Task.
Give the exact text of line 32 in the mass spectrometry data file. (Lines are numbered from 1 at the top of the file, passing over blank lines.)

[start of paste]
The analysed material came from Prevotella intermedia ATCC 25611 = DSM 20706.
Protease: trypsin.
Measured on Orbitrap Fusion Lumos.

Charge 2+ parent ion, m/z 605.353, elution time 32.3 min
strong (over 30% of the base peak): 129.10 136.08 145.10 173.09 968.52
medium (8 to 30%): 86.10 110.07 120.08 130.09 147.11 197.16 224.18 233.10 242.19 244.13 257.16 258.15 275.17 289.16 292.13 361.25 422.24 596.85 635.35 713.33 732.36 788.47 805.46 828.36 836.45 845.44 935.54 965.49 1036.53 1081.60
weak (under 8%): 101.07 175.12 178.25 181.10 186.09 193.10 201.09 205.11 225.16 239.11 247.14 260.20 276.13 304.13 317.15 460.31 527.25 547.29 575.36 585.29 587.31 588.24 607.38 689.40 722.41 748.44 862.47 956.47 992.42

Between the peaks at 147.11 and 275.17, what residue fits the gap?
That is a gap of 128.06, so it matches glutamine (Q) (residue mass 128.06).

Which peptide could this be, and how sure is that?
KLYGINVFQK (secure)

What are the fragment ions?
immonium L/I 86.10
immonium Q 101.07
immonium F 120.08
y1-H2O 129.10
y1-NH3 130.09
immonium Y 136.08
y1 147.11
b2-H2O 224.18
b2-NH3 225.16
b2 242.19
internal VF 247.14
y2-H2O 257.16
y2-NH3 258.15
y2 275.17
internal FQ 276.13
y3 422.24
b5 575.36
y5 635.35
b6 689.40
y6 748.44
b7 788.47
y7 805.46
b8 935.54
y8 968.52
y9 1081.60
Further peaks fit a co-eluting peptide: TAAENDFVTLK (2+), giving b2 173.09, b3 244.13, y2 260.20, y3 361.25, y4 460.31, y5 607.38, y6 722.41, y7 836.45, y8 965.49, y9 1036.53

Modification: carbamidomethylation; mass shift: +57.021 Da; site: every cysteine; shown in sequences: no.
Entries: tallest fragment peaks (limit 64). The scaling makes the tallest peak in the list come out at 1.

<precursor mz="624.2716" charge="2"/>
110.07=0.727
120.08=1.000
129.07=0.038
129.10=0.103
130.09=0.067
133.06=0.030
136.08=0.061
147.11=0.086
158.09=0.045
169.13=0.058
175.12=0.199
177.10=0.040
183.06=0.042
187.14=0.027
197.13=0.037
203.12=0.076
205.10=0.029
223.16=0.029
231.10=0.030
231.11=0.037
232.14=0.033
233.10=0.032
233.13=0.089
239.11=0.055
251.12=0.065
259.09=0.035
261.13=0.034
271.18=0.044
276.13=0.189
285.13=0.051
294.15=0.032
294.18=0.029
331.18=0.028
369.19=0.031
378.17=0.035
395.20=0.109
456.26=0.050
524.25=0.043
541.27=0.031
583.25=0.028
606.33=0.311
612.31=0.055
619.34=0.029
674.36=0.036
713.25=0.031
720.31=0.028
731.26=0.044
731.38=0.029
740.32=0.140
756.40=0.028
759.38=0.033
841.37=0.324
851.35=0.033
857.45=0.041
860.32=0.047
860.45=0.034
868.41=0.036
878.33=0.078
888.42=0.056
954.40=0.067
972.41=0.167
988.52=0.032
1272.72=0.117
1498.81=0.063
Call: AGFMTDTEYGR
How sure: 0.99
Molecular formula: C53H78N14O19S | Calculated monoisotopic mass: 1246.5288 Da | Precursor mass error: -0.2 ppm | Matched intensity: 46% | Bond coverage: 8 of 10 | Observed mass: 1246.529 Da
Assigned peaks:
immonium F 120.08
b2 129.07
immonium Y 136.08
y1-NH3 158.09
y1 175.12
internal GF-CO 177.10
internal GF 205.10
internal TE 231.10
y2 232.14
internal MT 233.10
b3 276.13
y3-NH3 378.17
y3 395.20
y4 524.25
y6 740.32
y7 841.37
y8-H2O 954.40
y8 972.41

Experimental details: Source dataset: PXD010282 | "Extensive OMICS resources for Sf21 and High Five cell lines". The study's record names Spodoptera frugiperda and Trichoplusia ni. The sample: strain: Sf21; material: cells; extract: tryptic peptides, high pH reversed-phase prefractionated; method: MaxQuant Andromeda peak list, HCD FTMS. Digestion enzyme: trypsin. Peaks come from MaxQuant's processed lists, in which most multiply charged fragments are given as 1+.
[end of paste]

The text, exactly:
y6 748.44